An argument. Not the first. Perhaps not the last. The participants are allies against each other, each merely wanting to do the 'right' thing. But what is the right thing? Can anyone truly know? At the end of the day, is the right path doing the thing that's best for you, that's best for the people you care about, or that is best for the planet as a whole? What moral code does one follow to truly be 'right?' Must one be true to a religious text, true to a law, or true to their own self?
The first ally is named Oron. He sits on a stone bench, one of many in the large room. He is clad from neck to toe in armor too masterfully-crafted to be an heirloom. On his back is a large shield, at his hip a long sword. He has a clean, honest face, with piercing blue eyes, and an air of quiet nobility hangs around him, as does the overbearing shadow of sorrow. His once-proud armor is in disrepair, tarnished and ugly. His sword appears to be rusted in permanent rest inside it's sheath. This man is a defender, a guardian, a man that champions the idea of suffering so that others will not have to. But he is broken. He has been defeated, as all men must one day be, and he knows not if he can defend anyone, let alone his ward, any longer.
“You're a fool, Oron,” says one of his allies and opponents, a man pacing perhaps ten feet away. He is tall, and an intimidating sight in his long, black trench coat. His eyes are red, and seem to just barely glow, like the last embers of a dying fire. His wavy black hair is cut relatively short, and his face is adorned with a meticulous goatee. Curved swords are in scabbards strapped to his back, and when he turns, his coat flares out, rendering the pistols at his hips visible.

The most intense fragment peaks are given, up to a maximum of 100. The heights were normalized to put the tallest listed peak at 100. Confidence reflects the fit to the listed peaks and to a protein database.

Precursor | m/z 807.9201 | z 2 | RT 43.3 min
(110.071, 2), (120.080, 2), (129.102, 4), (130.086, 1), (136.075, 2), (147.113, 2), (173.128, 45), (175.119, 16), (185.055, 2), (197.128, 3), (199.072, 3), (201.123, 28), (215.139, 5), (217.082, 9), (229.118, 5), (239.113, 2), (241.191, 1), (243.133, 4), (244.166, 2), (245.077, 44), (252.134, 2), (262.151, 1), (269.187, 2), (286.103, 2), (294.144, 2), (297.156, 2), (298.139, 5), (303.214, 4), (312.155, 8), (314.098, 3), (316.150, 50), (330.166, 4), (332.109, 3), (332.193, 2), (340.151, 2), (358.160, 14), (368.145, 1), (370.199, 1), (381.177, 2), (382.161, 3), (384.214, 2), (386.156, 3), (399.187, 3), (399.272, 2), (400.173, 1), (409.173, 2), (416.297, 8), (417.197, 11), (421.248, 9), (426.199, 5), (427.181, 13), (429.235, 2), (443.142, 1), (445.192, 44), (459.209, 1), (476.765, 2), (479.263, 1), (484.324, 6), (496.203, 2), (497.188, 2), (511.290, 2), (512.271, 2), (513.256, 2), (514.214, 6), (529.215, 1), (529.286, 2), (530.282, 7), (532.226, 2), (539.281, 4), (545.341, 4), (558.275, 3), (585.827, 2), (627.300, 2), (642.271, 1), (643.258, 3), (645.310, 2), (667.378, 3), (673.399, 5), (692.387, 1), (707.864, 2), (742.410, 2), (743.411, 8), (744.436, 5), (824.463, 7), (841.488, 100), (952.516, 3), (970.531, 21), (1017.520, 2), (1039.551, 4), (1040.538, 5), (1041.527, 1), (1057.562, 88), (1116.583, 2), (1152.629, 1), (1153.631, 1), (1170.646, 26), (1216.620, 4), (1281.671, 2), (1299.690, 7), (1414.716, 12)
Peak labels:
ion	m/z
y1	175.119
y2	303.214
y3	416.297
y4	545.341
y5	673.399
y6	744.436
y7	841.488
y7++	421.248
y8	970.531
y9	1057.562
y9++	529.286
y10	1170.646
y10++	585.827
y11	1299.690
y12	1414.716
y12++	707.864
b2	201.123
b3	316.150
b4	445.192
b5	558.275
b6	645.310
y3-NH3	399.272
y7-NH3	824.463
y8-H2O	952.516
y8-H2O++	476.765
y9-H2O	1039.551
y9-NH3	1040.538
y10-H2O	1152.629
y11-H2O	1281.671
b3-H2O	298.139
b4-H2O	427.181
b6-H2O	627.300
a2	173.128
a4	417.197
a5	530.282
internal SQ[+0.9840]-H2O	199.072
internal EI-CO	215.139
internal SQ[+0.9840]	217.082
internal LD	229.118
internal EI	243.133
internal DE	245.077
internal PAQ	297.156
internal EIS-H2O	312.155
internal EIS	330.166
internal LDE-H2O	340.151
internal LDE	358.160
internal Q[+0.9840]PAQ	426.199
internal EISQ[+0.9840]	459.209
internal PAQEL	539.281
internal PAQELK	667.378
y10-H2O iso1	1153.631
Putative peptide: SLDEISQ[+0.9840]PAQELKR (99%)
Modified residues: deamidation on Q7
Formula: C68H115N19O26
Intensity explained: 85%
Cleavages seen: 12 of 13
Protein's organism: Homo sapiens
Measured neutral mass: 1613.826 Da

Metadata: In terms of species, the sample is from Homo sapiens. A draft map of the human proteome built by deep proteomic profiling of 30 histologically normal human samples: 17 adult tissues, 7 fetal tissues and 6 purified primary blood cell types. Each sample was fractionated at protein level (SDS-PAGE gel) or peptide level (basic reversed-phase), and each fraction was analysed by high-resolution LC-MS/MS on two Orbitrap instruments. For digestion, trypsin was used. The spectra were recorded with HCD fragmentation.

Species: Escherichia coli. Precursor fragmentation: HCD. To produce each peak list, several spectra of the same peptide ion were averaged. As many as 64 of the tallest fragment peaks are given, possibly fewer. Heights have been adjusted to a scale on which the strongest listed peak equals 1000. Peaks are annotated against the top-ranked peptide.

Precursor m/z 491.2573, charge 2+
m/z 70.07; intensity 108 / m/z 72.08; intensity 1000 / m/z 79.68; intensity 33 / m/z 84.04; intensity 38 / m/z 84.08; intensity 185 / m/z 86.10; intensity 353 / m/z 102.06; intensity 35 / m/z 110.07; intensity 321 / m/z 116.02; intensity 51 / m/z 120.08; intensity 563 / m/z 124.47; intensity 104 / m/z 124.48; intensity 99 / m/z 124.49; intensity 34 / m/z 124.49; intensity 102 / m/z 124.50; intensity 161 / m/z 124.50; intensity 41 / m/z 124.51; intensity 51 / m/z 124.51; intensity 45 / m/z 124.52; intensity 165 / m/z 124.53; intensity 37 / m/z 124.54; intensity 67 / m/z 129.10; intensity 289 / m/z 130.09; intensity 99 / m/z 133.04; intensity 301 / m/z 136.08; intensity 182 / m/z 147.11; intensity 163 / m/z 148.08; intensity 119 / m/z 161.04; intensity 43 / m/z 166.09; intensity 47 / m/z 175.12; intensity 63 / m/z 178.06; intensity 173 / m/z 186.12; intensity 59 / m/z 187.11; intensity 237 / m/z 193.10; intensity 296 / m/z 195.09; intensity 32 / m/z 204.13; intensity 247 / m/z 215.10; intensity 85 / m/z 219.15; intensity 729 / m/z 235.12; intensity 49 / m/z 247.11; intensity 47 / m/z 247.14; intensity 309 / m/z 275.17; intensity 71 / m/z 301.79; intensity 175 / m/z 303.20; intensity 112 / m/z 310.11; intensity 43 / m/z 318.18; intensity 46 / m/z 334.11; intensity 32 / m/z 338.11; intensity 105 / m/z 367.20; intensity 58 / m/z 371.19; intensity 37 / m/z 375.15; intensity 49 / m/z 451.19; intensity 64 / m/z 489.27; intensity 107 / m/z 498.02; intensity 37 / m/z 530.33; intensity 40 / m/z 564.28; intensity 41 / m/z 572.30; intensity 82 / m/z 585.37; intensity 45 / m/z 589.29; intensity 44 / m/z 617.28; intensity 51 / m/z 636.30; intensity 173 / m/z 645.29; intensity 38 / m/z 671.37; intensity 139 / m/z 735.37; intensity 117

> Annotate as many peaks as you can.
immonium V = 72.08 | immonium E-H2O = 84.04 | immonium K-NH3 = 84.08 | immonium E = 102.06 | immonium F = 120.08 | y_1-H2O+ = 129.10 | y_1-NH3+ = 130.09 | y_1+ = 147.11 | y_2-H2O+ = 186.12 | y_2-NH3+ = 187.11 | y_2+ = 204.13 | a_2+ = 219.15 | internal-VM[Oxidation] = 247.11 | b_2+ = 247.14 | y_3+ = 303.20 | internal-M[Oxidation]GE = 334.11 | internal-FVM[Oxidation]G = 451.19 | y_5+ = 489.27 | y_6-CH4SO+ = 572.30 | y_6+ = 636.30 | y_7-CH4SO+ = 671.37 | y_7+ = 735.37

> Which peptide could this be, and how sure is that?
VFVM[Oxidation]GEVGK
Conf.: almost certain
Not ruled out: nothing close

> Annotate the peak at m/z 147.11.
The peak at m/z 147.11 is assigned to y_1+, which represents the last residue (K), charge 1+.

Oron sits in silence for a moment, staring at the floor. Finally, he shrugs. “I don't see many options left here, Tybalt.”
“I fail to see it as an 'option' at all!” Tybalt spits, the word 'option' thrown from his mouth as if it were something vile and twisted. “It's obvious that you can't be trusted anymore.”
Oron stands, his tattered cape billowing behind him, and on his feet, tarnished armor or no, he cuts quite the imposing figure. “You can trust me to do the right thing, monster, as I have always endeavored to do.”
“You hate him, now. It's obvious to everyone.”
“And who are you to speak of hatred!” Oron roars, his hand grasping the hilt of his sword. He pulls, but cannot free it from the rust imprisoning it.
“It's my job to hate,” Tybalt snarls, and his hands reach over his shoulders, drawing his swords, the blades carving elegant ribbons in the air as he begins to approach the knight. “What is your excuse?”
“Stop!” a voice cries, and Tybalt halts, his head turning to her. With a growl of frustration, he slams his swords back into their sheaths and turns, once more resuming his pacing.
It is easy to tell that Auria was once beautiful, but her beauty has been tainted with the shadow of death looming over her. Her large brown eyes are filled with sorrow, and her short blond hair falls listlessly around her shoulders. She has always been a creature of love, but her love alone can no longer sustain her, as evidenced by her slightly emaciated frame. Her sundress is faded, and her feet are bare. She sits on the floor, her back against the wall, and looks as if she lacks even the energy to stand.
“Killing each other isn't going to solve anything,” she says, her voice soft and pleasing, but then she coughs, a rough, painful sounding thing that seems to carry on for far too long, making Oron wince in sympathy, and causing a flash of sadness to fly over even Tybalt's eyes at the sound.
They both know, after all, that she is the best of all of them.
Silence fell, and Oron takes his place back on the bench, tugging futilely at his sword once more, and, for a long while, nothing is spoken.
“What you're talking about is murder,” Tybalt finally says, the silence breaking abruptly and suddenly.
Oron snorts, then starts laughing. “Incredible,” he finally says, shaking his head. “You want to kill...almost everyone. And this is your big opposition? That it is 'murder'? Really?”